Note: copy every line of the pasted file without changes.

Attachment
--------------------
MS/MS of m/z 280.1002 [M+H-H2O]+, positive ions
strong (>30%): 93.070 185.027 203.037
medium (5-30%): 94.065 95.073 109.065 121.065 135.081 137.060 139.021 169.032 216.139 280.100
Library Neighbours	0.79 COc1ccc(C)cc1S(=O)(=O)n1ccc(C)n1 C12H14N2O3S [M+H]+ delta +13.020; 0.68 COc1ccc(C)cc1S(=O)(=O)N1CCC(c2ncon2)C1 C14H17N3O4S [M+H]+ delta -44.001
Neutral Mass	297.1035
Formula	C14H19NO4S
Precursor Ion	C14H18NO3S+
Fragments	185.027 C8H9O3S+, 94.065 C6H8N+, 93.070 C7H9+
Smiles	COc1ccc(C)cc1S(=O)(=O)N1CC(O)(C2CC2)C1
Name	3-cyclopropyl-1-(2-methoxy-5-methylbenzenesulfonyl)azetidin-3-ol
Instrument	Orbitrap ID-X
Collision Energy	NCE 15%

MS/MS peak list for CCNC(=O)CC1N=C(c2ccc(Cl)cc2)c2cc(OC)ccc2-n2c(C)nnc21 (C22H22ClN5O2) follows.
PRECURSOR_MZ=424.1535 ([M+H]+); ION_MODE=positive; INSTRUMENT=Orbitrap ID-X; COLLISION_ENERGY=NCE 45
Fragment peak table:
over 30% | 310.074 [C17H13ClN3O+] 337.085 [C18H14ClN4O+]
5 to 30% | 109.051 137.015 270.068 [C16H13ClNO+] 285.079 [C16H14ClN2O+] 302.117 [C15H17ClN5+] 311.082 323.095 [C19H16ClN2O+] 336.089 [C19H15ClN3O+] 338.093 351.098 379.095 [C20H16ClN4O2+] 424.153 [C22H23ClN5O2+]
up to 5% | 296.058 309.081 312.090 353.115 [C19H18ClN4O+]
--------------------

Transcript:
MS/MS of m/z 280.1002 [M+H-H2O]+, positive ions
strong (>30%): 93.070 185.027 203.037
medium (5-30%): 94.065 95.073 109.065 121.065 135.081 137.060 139.021 169.032 216.139 280.100
Library Neighbours	0.79 COc1ccc(C)cc1S(=O)(=O)n1ccc(C)n1 C12H14N2O3S [M+H]+ delta +13.020; 0.68 COc1ccc(C)cc1S(=O)(=O)N1CCC(c2ncon2)C1 C14H17N3O4S [M+H]+ delta -44.001
Neutral Mass	297.1035
Formula	C14H19NO4S
Precursor Ion	C14H18NO3S+
Fragments	185.027 C8H9O3S+, 94.065 C6H8N+, 93.070 C7H9+
Smiles	COc1ccc(C)cc1S(=O)(=O)N1CC(O)(C2CC2)C1
Name	3-cyclopropyl-1-(2-methoxy-5-methylbenzenesulfonyl)azetidin-3-ol
Instrument	Orbitrap ID-X
Collision Energy	NCE 15%

MS/MS peak list for CCNC(=O)CC1N=C(c2ccc(Cl)cc2)c2cc(OC)ccc2-n2c(C)nnc21 (C22H22ClN5O2) follows.
PRECURSOR_MZ=424.1535 ([M+H]+); ION_MODE=positive; INSTRUMENT=Orbitrap ID-X; COLLISION_ENERGY=NCE 45
Fragment peak table:
over 30% | 310.074 [C17H13ClN3O+] 337.085 [C18H14ClN4O+]
5 to 30% | 109.051 137.015 270.068 [C16H13ClNO+] 285.079 [C16H14ClN2O+] 302.117 [C15H17ClN5+] 311.082 323.095 [C19H16ClN2O+] 336.089 [C19H15ClN3O+] 338.093 351.098 379.095 [C20H16ClN4O2+] 424.153 [C22H23ClN5O2+]
up to 5% | 296.058 309.081 312.090 353.115 [C19H18ClN4O+]